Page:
Jump to content


legacy participant
  • Content Count

  • Joined

  • Last visited

Contact Methods

  • Website URL

Profile Information

  • Location
    Las Vegas

Recent Profile Visitors

316 profile views
  1. Rechiutti is my absolute FAVORITE! Go with them!
  2. Hmmm... how about a big cupcake tree? They're popular, modern and trendy. Some people don't like them but I do, especially if a non-professional is attempting a big cake that's going to be on display. Cupcakes are easy to make and transport and they can be made to look elegant with some buttercream flowers. Or you can dress up cupcakes with pre-made decorations at sites like weddingfads.com or gailwatsoncake.com.
  3. You mentioned RLB-- do you have her book the Cake Bible? I've used the book's chocolate butter cake recipe to make a 3-tiered wedding cake and the recipe is very exact, adjusting leavening for each layer size. I followed the recipe exactly (a lot of calculation required, unfortunately) and they came out perfectly. The cake is very rich; I'm not sure if that's what you're looking for. If you don't have the book and you want the recipe, just let me know and I'll send it to you. The recipes in the Cake Bible are insanely detailed and exact, which is perfect for you since you're looking for a fool-proof recipe! A couple of other tips (which I also learned from RLB's book)-- be sure to use a heating core (Wilton makes them) to help cook big cakes evenly and use magi-cake strips to produce level cakes with a tight crumb (easier for decorating). Good luck!
  4. What a great challenge! It would be SO easy to do bacon (I have tons of ideas for bacon-- what can I say, bacon inspires), but Ling nixed that option from the get-go to up the level of difficulty. I really like the bone marrow and pork rind suggestions. I've heard of bone marrow flan at Chez Panisse; I imagine it could easily lend itself to creme brulee as well. It could also just be diced up while cold, sauteed, and then spooned/drizzled around a plate. I had killer maple syrup-candied pork rinds at MiniBar in Washington, DC (a restaurant I HIGHLY recommend, by the way). I think the current issue of Gourmet magazine has the recipe. There was a slight spice to it, too (I think cayenne?). I've also coated cut up pork rind bits in tempered chocolate and then rolled in cocoa powder before-- something I had in Spain. Salty, sweet, smoky, crunchy, YUM! Can't wait to see yours results! Have fun. **Oh, sidenote-- you all would get a kick out of this... you know those cheesy chocolate fountains that people go crazy for? I'm buying one for a party I'm having in a couple weeks (they sell small ones at Costco for $40!) and instead of serving it with the cliche strawberries and store-bought angel food cake, I'm serving it with deep fried bacon and pork rinds! It's gonna RULE. I'm also making cinnamon marshmallows, graham crackers and peanut butter cookies for the less adventurous.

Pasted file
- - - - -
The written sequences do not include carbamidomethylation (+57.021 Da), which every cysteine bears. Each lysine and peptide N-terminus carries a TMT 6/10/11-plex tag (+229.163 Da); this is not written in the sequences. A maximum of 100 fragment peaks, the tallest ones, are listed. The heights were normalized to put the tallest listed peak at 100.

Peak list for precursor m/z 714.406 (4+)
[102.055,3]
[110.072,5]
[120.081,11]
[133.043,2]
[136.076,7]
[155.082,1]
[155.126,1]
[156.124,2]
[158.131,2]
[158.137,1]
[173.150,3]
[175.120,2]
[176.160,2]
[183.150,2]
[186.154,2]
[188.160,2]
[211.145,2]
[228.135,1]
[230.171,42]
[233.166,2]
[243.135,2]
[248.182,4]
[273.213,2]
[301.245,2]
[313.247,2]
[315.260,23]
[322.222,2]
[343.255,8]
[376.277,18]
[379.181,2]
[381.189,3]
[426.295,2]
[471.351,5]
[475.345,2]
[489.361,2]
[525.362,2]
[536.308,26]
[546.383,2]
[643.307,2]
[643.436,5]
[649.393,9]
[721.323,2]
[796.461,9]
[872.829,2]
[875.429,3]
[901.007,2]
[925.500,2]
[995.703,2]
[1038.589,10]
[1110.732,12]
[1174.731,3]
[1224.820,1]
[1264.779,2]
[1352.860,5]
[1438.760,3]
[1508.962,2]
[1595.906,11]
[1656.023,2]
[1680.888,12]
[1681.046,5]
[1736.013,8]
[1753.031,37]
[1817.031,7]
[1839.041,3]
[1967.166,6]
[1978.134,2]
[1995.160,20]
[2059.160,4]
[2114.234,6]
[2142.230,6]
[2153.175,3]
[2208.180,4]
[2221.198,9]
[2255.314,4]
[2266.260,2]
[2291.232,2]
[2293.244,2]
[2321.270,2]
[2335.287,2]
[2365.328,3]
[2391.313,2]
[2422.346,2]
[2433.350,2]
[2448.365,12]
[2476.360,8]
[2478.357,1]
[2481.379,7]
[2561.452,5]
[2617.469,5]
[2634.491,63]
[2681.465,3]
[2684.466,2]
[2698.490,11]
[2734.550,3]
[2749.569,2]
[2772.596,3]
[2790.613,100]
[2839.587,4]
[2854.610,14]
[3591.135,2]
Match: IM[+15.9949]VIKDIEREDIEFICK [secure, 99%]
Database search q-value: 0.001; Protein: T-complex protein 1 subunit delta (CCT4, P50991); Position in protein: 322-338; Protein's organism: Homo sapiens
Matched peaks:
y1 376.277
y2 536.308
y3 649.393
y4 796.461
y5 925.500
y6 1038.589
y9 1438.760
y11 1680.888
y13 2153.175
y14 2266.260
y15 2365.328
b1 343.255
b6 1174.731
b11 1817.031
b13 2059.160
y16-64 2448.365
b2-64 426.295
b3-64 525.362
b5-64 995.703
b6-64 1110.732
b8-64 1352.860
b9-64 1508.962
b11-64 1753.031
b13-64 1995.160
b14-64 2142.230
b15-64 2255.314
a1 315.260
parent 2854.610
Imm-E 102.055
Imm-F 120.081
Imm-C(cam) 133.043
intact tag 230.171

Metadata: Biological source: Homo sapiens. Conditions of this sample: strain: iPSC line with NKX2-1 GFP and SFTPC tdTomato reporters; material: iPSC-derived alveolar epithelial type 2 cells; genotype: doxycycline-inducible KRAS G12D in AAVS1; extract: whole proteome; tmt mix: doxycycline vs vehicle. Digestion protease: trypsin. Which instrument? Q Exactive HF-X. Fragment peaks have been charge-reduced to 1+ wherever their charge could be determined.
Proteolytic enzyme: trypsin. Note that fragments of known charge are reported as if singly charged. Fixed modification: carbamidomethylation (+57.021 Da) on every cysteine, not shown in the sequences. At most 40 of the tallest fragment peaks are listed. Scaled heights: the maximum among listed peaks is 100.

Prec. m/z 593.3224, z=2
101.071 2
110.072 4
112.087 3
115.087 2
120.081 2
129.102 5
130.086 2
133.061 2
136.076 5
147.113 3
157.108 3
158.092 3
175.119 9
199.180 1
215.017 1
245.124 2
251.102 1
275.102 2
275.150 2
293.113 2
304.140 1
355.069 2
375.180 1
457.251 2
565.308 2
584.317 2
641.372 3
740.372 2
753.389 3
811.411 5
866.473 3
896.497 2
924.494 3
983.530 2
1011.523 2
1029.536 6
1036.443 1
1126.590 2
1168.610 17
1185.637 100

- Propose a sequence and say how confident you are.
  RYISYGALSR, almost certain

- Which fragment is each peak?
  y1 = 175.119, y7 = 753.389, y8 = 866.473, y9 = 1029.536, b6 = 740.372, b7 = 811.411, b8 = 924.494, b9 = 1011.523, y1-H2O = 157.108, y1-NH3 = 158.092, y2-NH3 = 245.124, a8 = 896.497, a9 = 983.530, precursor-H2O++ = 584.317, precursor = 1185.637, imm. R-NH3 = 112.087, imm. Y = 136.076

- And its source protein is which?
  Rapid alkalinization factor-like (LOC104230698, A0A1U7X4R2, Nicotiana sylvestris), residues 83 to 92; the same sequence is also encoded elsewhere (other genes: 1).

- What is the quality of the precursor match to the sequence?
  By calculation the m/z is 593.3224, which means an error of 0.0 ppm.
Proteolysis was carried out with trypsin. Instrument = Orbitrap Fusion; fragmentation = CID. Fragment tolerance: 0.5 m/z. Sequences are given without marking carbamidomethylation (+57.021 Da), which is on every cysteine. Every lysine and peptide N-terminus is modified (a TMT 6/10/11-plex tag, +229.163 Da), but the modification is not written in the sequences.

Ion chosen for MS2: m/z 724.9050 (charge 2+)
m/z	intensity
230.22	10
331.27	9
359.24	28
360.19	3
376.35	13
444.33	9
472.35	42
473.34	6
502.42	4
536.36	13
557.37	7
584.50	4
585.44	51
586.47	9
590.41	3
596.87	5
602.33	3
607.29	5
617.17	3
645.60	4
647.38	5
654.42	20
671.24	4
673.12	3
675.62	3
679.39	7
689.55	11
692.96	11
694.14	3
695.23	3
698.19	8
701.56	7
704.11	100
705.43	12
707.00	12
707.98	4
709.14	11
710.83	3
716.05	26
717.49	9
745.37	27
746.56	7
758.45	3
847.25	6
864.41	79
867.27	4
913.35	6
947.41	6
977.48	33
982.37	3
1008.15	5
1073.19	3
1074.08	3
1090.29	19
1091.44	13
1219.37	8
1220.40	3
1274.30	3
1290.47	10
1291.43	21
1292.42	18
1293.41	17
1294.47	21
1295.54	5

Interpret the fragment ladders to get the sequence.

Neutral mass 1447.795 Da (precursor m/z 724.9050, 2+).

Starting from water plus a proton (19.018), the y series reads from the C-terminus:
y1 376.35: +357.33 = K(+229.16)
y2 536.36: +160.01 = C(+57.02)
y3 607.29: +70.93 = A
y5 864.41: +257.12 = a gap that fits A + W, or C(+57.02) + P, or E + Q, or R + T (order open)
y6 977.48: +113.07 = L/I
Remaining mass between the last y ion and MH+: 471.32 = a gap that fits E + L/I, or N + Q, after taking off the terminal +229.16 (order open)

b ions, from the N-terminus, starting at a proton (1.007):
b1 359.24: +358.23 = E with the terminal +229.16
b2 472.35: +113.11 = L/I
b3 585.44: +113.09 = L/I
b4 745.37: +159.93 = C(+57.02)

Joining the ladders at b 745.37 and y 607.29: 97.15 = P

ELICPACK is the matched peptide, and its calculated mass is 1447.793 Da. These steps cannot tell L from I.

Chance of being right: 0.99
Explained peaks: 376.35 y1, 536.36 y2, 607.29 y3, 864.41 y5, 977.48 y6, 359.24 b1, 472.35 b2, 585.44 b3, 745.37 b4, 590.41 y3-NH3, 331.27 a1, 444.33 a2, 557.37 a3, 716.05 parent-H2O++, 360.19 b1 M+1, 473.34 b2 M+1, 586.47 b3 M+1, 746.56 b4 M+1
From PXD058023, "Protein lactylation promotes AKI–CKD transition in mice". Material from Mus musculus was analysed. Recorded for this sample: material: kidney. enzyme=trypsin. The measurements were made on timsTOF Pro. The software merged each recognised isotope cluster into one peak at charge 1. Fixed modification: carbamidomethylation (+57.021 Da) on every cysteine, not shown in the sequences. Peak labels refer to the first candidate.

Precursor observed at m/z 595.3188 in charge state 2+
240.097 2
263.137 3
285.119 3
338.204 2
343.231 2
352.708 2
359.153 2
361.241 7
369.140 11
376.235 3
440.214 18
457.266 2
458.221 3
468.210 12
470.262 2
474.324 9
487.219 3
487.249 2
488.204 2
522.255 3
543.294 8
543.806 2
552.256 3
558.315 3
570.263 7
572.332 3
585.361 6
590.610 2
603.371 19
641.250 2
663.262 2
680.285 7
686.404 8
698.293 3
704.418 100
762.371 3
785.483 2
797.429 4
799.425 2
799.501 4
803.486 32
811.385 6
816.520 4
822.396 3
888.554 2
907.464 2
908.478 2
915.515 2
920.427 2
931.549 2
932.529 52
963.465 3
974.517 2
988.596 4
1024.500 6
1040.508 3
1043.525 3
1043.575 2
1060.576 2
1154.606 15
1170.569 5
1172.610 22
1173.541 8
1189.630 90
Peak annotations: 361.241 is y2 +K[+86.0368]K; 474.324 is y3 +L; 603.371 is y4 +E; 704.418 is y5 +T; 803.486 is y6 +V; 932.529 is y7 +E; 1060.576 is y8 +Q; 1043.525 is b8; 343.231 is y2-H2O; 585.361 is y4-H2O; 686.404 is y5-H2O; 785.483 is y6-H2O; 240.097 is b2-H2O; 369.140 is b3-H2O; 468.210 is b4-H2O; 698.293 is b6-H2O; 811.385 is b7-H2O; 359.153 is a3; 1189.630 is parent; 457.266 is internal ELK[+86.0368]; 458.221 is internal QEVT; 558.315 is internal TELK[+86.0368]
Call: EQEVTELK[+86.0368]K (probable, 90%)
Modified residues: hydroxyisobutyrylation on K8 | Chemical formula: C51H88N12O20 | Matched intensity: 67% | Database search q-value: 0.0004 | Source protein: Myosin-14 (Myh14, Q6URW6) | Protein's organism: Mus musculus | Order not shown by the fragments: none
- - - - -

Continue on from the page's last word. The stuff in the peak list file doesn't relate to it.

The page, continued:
5. Ok, I was falling asleep, nodding off, and I thought, "SWEET CORN ICE CREAM!" White truffles and corn are so great together! I really love the sweet corn ice cream recipe from Claudia Fleming's "Last Course."
  6. Holy crap-- a white truffle rice pudding sounds KILLER. Care to share a recipe? I know you're asking for gelato ideas, but I'm not sure I would add a gelato; it's nice to have a contrast of temperature, but I'd think the rice pudding would be rich enough on its own. I think a drizzle of really good EVOO (like McEvoy Ranch's Olio Nuovo) would be perfect-- to make it more "desserty" and less savory, you could infuse vanilla bean into the olive oil! (I had a great vanilla bean-infused EVOO once. Changed my life.)
  7. Tammy-- A quick and easy way to chop up large quantities of chocolate... Buy an awl at your local hardware store. It looks like a small screwdriver with a pointy (not sharp) tip; should cost a few bucks. Just press down into the chocolate and chip away. It won't give you consistently finely chopped bits (like you'd get from using a grater or cutting with a serrated knife), but I use this method whenever I want to melt down a lot of chocolate starting in big tablets (I use 1 kilo Valrhona bars). Very fast and easy. Just place the chocolate on a sheet of parchment paper, chip away and then lift the paper and pour it all into a bowl and you're set to melt away. Oh, another thing-- this will only work well with dark chocolate. Milk and white chocolates have too much milk/liquid in them and they're too soft for the awl to work.
  8. I have a wedding cake coming up in a couple weeks for 50 people. They requested spice cake with cream cheese frosting. That's the first request I've ever had for a spice cake wedding cake and I don't have many recipes. (I do have one recipe, from an old Sylvia Weinstock book. I'll try that one this week.) Anybody have a good one? Or two? I have tasting with the bride and groom in less than two weeks! Help!
  9. Hey, Little Island. This response is probably too late-- I just joined egullet-- but hopefully this'll help. First, I'd recommend cooking withOUT the convection fan and being sure to rotate halfway through baking. I practically never bake wedding cakes with the convection fan. Second, always treat pans with Wilton Cake Release (kind of like butter and flour in one product, but with better results-- much tighter crumb) and bake cakes with Magi-Cake Strips wrapped around the outsides of the cakes. (Magi-Cake Strips are metallic fabric strips that you soak in water and pin to the outsides of the cake pans and they make your cakes SO level.) Hope this helps!
  • Create New...